Sunday, December 27, 2015

Film Review: "Star Wars: The Force Awakens"

The stuck-up, half-witted, scruffy looking nerfherder and his walking carpet steal the movie. Image source:

WARNING! Spoilers abound! Do not read this article if you don't want to know what happens in the movie.

Star Wars: The Force Awakens has been in movie theatres since December 18, so that's enough time for you to have seen it.

I've seen it twice — once in 2D, once in IMAX 3D.

While I won't give away any specific major spoilers of the “I am your father” variety, you really shouldn't read further if you don't want the experience spoiled for you.

I'm a first generation Star Wars fan.

I was twenty years old when A New Hope premiered on May 25, 1977. That was near the end of my junior year in college. Those of you who are of subsequent generations have no idea how A New Hope affected American culture that summer. Of course, it wasn't called A New Hope originally, just Star Wars, but after George Lucas released his sequel The Empire Strikes Back in 1980, the first film was retitled, “Episode IV: A New Hope” and re-released in theatres on April 10, 1981. We knew there would be an Episode VI, and some day Episodes I-III.

This ad appeared in U.S. newspapers during the summer of 1978 as the film passed the one-year mark in theatres. Image source: Twitter.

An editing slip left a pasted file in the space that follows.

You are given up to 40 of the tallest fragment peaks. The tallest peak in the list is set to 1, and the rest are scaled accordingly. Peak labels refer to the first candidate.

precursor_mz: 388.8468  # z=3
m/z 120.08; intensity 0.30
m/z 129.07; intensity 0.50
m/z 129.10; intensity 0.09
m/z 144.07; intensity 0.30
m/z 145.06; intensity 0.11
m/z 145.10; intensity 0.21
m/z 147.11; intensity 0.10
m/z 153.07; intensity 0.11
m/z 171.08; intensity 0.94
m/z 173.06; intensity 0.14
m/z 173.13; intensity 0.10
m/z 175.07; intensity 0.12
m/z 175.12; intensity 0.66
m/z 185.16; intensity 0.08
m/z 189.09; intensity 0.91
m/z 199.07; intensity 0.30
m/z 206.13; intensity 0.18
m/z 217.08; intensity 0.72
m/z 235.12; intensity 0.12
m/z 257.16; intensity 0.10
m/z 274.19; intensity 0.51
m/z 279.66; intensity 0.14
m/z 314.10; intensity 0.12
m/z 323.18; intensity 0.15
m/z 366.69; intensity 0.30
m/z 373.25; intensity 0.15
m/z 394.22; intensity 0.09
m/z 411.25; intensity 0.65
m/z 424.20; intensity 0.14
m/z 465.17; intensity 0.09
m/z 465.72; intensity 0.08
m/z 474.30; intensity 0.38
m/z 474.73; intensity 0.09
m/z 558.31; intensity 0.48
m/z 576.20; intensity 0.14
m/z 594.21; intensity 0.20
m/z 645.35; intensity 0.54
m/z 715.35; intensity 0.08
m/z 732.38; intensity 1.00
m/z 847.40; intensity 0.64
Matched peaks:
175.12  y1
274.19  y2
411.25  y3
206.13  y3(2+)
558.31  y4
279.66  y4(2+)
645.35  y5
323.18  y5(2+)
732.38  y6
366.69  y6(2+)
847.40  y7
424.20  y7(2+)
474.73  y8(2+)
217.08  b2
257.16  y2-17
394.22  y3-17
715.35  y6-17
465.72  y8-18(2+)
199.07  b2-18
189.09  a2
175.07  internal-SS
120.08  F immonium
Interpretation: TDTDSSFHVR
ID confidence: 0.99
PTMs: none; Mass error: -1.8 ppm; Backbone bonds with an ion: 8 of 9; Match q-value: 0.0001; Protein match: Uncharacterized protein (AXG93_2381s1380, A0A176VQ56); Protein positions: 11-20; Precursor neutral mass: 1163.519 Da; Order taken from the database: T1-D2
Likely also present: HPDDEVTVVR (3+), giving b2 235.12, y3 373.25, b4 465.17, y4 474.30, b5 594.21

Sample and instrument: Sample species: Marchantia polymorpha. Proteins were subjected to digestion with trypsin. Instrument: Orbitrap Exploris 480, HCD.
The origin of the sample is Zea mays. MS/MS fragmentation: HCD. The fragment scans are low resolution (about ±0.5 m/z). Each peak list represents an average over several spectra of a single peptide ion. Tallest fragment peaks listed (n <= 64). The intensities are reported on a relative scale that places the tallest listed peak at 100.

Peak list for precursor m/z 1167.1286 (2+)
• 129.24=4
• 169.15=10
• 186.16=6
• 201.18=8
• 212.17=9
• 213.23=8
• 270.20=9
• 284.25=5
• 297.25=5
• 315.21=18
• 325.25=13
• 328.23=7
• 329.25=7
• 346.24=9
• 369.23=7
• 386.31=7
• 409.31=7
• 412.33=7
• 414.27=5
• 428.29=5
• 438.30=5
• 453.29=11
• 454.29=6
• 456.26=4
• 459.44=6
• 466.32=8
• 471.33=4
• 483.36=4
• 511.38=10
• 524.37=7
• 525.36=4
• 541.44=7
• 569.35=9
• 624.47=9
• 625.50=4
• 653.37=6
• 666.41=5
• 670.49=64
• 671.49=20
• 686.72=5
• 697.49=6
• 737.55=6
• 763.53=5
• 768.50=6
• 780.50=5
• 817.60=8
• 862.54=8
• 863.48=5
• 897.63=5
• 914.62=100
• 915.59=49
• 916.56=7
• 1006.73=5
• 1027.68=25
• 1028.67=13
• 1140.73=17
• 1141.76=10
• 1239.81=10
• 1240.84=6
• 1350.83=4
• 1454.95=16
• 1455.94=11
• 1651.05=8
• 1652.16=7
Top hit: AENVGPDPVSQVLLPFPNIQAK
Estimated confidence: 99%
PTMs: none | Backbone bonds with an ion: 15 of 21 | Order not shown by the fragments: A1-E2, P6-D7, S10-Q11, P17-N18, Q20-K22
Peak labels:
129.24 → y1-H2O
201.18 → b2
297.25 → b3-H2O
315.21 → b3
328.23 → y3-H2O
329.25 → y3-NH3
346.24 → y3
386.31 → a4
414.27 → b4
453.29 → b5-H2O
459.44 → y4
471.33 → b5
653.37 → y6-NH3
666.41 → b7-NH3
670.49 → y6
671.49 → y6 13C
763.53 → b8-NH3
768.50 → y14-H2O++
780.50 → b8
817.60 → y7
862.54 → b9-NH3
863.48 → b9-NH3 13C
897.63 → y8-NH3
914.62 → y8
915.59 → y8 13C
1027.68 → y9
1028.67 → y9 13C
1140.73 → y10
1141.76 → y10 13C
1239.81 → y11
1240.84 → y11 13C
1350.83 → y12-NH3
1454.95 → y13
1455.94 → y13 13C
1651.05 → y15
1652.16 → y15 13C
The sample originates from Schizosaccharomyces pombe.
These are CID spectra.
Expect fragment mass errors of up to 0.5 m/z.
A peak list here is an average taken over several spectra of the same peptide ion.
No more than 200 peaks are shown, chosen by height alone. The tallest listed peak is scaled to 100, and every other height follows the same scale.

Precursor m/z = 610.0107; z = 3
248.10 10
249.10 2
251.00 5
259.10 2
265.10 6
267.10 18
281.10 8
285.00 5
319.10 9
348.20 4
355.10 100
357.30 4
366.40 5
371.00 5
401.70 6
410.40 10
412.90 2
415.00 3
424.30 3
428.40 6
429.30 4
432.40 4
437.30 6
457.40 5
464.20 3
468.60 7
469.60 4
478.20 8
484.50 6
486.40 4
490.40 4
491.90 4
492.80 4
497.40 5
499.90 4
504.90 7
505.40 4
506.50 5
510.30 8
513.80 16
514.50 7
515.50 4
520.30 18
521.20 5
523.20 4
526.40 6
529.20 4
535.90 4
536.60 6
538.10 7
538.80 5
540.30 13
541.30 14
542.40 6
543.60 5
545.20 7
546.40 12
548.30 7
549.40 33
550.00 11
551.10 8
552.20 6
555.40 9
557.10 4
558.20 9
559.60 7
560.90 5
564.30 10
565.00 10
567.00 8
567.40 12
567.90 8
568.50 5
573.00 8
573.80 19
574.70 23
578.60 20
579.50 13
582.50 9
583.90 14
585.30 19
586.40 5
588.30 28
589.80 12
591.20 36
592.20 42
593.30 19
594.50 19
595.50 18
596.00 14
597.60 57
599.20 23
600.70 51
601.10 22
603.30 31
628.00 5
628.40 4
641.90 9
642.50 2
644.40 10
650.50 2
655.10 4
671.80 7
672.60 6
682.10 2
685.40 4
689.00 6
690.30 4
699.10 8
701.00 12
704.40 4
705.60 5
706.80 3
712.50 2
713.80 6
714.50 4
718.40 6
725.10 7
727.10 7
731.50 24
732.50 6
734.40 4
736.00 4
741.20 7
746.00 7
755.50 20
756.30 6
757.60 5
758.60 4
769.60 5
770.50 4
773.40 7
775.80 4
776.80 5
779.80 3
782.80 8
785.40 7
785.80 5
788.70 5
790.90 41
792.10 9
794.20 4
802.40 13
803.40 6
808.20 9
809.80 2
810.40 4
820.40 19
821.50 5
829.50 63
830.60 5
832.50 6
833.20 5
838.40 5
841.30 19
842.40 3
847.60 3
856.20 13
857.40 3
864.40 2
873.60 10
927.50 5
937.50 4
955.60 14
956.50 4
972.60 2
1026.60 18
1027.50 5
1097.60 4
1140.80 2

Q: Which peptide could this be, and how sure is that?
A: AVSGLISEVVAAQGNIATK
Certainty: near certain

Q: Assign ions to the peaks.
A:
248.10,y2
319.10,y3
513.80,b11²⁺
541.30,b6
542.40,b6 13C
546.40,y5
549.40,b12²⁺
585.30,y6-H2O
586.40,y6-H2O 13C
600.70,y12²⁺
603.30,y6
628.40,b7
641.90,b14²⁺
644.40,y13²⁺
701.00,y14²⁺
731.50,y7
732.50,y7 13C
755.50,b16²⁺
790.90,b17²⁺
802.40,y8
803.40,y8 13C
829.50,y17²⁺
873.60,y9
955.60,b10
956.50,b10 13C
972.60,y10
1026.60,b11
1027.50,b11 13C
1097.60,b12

Lucas was originally inspired to create a modern version of his beloved 1936 Flash Gordon serial. As with his Indiana Jones films also set in the 1930s, Lucas wanted to create a universe in the spirit of the serials that were part of his childhood.

Episode I, “Planet of Peril," from the 1936 Flash Gordon serial. Video source: Flash Gordon YouTube channel.

For better or for worse, the six Star Wars films reflected that vision, influenced as well by the teachings of mythologist Joseph Campbell.

Lucas began writing his earliest drafts for Star Wars in 1973. As with all stories, his saga went through many versions. Much of what he envisioned was jettisoned when the script came in at nearly 200 pages. (Film makers assume one minute per page.) A married screenwriting team, Willard Huyck and Gloria Katz, polished the draft into something more manageable, although they didn't receive screen credit.